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Jocelyn (The Reading World)

I love to read and can get very attached to my opinions, but recently I've been learning not to completely lose my head when people disagree with me, so feel safe to argue with me whenever you wish ;) 


Herodotus and Sima Qian: The First Great Historians of Greece and China

Herodotus and Sima Qian: The First Great Historians of Greece and China: A Brief History with Documents - Thomas Martin

I came to this much more interested in Sima Qian than Herodotus. Hence, I was very surprised while reading their excerpts that the style and tone of both historians were actually quite similar; content-wise, the basis for comparison was much stronger than I'd expected. In the introduction, Martin pinpoints their importance on the investigative nature of their writing--away from poetry and myth towards a more rational documentation of events--which paved the way for future historians of Herodotus's and Sima Qian's respective cultures to come.

This book is split into three parts: an introduction in which Martin explains most of his comparative analysis, a section of documents from Herodotus's The Histories, and a section of documents from Sima Qian's The Records of the Grand Historian, or Shiji. (By "document," I mean 10-on-average-page excerpts.) Each one is preceded by a short preface introducing the context, the people, and a remark on Herodotus/Sima Qian's approach. This piecemeal method of presentation--and the readable translation--worked well for me, since I find the idea of reading either historian's work at the moment a little terrifying, although I would like to do so someday.

Some of the most helpful information in the introduction were the notes on structure. Apparently, the exact method of organization for Herodotus's work is widely debated, but was groundbreaking in length and complexity, a factor that allowed for multiple digressions. Sima Qian's is divided into five parts: "Basic Annals," "Chronological Tables," "Treatises," Hereditary Houses," and "Biographies," presenting different pieces of information on the same people and events. This combined the approaches of the historians who preceded him: chronology, region by region, themes and cyclical patterns.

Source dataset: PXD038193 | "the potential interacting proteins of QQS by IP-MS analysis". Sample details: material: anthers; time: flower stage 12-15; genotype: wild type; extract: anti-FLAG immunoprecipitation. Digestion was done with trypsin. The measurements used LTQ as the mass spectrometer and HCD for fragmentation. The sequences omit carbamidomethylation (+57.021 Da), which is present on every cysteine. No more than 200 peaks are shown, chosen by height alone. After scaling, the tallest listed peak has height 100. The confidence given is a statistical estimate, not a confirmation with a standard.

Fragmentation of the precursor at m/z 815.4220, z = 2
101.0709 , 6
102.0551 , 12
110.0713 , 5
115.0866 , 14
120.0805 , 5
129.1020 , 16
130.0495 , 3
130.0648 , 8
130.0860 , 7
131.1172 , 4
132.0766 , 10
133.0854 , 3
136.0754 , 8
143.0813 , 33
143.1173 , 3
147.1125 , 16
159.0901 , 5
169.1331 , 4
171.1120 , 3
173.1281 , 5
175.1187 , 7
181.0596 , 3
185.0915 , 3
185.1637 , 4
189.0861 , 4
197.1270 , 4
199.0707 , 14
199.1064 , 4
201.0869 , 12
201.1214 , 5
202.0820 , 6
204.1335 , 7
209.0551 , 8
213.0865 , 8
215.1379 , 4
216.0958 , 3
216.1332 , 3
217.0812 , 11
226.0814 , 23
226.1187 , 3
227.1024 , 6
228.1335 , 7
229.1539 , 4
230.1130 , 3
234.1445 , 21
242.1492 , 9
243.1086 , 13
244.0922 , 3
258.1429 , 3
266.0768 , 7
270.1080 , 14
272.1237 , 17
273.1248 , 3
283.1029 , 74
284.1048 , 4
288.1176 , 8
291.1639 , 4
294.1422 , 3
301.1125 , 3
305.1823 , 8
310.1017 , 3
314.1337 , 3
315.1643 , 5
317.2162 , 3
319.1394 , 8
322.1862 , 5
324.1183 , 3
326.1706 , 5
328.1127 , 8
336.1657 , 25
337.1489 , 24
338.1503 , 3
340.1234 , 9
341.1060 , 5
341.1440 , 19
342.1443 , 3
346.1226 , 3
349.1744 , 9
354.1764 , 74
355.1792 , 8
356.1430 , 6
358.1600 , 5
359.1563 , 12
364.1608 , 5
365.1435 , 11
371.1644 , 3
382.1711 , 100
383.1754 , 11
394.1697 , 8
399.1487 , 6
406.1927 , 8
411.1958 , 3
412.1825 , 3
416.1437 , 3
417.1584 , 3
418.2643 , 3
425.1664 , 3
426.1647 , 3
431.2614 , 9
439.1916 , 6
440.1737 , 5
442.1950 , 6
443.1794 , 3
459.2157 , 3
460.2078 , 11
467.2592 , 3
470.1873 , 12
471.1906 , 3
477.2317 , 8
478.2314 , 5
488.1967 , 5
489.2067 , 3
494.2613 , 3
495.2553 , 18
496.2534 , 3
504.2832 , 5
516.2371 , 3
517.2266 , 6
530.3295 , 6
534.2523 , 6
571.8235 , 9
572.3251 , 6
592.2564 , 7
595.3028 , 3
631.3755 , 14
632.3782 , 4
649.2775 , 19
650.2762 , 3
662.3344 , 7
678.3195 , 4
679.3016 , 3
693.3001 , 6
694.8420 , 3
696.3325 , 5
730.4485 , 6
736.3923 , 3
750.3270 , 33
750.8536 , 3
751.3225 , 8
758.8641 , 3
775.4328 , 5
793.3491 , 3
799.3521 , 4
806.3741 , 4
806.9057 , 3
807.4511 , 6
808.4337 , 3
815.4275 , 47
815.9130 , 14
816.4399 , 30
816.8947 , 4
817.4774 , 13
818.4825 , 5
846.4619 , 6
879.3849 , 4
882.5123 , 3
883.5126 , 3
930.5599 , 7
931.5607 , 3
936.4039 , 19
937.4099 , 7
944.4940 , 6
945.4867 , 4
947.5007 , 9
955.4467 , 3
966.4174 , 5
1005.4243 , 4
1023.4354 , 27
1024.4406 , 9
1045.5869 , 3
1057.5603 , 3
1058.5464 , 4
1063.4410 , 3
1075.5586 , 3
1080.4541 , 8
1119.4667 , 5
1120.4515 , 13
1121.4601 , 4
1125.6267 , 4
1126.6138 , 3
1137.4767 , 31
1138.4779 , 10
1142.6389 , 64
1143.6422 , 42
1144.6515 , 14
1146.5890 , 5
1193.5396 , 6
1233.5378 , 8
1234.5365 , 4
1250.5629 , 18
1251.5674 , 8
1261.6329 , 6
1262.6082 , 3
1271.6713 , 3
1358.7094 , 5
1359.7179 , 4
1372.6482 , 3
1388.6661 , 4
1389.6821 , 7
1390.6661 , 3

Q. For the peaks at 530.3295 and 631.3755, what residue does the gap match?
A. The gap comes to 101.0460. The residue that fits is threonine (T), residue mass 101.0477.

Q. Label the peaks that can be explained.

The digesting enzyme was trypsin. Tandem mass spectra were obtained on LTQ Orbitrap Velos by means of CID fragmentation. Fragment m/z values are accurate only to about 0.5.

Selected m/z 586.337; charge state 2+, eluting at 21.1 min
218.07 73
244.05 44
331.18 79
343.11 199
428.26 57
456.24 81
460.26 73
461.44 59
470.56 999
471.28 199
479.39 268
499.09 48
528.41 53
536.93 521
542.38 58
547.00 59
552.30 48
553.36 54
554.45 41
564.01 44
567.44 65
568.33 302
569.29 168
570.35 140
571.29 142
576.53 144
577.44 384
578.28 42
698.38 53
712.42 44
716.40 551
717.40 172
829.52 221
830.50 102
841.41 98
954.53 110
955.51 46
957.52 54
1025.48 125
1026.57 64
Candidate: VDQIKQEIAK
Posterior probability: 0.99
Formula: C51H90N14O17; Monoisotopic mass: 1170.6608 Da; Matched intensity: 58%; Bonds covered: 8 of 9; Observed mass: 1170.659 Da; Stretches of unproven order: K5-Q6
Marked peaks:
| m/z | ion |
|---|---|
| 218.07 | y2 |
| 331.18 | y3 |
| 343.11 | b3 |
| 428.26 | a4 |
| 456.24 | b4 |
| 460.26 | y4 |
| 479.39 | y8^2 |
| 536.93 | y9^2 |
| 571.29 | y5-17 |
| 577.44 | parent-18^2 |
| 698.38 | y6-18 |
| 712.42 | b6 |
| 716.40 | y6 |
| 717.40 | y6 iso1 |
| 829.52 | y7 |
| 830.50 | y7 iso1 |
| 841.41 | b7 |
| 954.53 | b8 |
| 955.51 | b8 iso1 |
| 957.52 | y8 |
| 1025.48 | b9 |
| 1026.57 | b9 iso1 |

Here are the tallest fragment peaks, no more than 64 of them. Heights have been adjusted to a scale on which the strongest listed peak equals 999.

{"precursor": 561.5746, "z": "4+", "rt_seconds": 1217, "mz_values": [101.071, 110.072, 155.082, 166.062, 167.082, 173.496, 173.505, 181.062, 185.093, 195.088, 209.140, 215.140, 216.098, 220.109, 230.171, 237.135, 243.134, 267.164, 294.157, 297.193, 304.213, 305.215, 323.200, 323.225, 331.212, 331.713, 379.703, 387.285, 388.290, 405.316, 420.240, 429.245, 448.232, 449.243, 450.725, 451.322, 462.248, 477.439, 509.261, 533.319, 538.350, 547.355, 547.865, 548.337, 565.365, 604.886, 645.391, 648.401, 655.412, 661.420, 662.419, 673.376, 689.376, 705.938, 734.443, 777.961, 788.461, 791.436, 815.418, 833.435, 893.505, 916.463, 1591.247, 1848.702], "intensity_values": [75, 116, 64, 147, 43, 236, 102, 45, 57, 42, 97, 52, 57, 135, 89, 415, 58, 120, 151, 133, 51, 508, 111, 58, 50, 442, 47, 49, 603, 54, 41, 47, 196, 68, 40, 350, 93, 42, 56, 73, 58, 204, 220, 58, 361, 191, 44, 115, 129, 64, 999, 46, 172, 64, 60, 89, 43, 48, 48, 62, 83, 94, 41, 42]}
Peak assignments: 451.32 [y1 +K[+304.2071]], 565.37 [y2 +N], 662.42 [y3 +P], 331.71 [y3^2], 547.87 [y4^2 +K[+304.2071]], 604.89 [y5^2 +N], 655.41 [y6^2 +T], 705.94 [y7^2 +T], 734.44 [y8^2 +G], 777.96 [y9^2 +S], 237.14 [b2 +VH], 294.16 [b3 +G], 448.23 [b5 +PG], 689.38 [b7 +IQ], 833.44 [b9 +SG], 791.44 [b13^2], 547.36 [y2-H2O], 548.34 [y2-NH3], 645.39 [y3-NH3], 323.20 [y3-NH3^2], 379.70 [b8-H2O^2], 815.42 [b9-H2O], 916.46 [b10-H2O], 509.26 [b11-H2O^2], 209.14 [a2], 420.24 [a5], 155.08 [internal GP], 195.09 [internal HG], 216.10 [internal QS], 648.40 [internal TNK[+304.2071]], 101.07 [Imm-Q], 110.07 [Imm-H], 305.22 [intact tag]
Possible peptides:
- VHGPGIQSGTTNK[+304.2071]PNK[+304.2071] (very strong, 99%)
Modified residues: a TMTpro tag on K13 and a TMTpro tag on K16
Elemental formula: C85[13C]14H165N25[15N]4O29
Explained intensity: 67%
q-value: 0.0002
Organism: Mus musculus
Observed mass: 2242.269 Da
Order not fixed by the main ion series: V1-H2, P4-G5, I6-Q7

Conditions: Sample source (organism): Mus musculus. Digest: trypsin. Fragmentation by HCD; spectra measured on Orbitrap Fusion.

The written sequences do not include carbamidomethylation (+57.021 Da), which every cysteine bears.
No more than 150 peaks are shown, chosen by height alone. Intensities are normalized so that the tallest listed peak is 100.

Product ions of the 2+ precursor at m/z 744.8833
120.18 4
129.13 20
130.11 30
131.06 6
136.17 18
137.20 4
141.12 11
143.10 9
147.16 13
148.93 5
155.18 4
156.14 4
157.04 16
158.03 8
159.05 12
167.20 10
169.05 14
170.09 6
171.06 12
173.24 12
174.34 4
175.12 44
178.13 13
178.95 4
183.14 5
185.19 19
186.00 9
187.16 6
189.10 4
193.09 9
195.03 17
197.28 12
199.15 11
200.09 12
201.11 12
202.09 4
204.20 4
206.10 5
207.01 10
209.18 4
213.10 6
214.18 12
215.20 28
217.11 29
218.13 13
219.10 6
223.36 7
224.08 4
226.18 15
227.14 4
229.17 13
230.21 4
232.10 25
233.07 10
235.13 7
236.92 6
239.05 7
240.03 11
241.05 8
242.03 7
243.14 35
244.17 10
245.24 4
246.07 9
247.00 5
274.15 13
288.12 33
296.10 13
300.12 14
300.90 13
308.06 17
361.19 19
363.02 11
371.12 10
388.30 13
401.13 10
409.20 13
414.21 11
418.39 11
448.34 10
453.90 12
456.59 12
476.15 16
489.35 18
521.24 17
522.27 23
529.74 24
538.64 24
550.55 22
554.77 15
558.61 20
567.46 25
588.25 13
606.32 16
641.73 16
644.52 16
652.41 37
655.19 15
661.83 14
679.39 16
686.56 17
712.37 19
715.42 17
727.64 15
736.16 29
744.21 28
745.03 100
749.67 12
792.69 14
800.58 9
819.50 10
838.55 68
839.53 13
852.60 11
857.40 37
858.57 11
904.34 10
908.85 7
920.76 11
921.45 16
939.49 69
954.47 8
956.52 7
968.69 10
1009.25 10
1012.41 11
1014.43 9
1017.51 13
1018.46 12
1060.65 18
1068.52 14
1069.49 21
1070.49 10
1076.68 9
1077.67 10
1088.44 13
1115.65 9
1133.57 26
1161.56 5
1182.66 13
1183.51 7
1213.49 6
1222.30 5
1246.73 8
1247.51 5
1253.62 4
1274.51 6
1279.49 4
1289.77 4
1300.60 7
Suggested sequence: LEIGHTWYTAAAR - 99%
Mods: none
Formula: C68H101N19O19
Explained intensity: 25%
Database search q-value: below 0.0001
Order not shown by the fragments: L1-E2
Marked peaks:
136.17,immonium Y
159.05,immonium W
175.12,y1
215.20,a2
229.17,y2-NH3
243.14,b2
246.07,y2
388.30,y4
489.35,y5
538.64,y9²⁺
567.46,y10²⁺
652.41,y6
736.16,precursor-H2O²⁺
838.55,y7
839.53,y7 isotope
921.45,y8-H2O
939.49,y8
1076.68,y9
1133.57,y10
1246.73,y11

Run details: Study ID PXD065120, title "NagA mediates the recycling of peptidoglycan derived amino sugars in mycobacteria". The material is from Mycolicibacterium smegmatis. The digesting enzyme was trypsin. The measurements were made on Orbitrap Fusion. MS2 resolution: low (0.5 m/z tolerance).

Excerpts included from Herodotus are mainly on the second Persian invasion of Greece (Thermopylae, Salamis, Queen Artemisia). Excerpts from Sima Qian are on the founding of the Qin dynasty, the early Han dynasty up to the death of Empress Lü, and stories on certain famous pre-imperial figures.

Since the rest of the book is made up of basically annotated excerpts, I won't get into them, except for one particular document that caught my attention.

While little is known about Herodotus's personal life, the comparatively more information we have about Sima Qian comes from the person himself. There is one document included that is not part of Shiji: a letter to a friend who would eventually be executed by Emperor Wu. In it Sima Qian describes how he endured imperial punishment so he could complete the historical work he had set out to do. When Sima Qian dared to criticize Emperor Wu for punishing one of his generals, he was thrown into prison and castrated--something considered even more shameful than death. Between the pain of having to choose between the honor of suicide and his life's dedication, the thought that his work would survive for future generations motivated him to struggle to the end.

I may have been fearful and weak in choosing life at any cost, but I also recognize the proper measure in how to act. How then could I endure the dishonor of sinking into prison bonds? If a captive slave girl can even take her own life, certainly someone like me could do the same when nothing else could be done. The reason I endured it in silence and did not refuse to be covered in filthy muck was because I could not bear the thought of leaving behind unfinished something of personal importance to me. I could not accept dying, if that meant that the high points of my writing were going to be lost to posterity.

And today, we have Shiji.